A quote from The Art of Learning really hit me this morning:
Disappointment is a part of the road to greatness. When a few moments pass, in a quiet voice, she can ask Danny if he knows what happened in the game. Hopefully the language between parent and child will already be established so Danny knows his mom is asking about psychology, not chess moves (almost all mistakes have both technical and metal components–the chess lessons should be left for after the tournament, when Danny and his teacher study the games).
This appears to be a flaw for a lot of people. The first analysis immediately after a game, players tend to focus on the details of the match, “If I had just scouted more, if I build X rather than Y.” This is contrary to what Josh Waitzkin says about paying attention to the psychological mistakes immediately after.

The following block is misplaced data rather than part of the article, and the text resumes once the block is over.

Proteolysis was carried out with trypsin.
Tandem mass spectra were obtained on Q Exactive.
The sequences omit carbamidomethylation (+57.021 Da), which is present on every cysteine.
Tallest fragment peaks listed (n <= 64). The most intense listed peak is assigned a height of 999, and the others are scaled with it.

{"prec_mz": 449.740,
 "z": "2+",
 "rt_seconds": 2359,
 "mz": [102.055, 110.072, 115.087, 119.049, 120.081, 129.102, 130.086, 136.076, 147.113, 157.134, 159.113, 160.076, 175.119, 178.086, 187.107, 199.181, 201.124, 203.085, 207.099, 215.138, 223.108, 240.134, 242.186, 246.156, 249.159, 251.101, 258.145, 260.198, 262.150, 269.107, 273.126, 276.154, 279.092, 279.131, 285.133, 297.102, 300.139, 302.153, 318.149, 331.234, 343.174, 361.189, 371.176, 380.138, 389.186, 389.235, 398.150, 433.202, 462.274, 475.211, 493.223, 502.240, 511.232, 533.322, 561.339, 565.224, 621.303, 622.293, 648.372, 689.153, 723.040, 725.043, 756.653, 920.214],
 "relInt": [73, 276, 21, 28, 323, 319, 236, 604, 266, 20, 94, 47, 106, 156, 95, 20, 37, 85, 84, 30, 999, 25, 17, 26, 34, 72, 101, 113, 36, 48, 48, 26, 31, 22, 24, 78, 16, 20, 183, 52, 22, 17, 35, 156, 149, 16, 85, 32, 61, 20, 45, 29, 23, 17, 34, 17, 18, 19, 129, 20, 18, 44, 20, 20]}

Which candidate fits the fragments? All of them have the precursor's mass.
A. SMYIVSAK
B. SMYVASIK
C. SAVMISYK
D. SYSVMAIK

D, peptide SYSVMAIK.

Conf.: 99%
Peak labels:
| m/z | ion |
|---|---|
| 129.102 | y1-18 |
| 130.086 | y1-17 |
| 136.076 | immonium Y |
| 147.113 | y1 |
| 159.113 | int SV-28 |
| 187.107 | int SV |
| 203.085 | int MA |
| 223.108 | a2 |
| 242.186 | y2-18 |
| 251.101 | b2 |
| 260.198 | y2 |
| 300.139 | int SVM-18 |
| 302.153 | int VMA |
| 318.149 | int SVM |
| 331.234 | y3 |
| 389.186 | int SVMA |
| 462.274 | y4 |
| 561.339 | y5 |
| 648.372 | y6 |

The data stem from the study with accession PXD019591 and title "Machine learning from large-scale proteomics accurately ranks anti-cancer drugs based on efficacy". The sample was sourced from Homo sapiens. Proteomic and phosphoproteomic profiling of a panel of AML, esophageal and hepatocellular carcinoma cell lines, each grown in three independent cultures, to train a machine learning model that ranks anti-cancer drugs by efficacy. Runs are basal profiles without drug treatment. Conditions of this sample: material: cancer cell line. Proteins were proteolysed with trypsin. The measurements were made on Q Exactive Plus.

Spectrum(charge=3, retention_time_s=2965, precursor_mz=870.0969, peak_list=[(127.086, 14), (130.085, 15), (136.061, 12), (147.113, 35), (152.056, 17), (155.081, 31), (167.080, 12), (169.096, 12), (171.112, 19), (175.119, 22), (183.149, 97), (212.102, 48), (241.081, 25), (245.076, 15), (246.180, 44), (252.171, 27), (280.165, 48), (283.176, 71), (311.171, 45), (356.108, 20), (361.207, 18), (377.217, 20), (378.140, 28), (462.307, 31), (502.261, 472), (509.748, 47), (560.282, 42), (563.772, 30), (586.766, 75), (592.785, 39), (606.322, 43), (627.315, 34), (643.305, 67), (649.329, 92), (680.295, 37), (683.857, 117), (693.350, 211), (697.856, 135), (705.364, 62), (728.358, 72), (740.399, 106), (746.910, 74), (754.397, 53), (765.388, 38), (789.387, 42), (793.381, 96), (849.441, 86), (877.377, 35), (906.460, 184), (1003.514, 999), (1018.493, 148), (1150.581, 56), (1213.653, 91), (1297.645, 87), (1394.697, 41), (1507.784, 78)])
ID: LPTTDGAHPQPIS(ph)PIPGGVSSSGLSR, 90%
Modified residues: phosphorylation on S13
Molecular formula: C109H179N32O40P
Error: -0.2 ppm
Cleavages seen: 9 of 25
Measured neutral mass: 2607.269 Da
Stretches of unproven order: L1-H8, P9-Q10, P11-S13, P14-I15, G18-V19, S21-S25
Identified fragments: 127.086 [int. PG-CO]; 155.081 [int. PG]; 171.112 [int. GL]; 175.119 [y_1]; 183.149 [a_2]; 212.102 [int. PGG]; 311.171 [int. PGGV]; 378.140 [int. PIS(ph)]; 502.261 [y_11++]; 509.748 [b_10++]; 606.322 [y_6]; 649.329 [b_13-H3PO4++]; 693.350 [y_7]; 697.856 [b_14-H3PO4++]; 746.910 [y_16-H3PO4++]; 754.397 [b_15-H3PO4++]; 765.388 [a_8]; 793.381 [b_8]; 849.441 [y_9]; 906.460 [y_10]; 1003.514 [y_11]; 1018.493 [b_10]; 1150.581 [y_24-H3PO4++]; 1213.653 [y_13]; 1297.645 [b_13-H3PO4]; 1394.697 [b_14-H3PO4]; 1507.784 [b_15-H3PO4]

In StarCraft 2 we have the luxury of being able to watch replays. I can look back and see all the technical mistakes I made very easily. This doesn’t retain my psychological state though, which is much more ephemeral. I am going to make this a component of my practice and play. How did I feel, was I feeling rushed, behind, overly confident, was I able to enter flow or not. These are questions I need to start asking myself.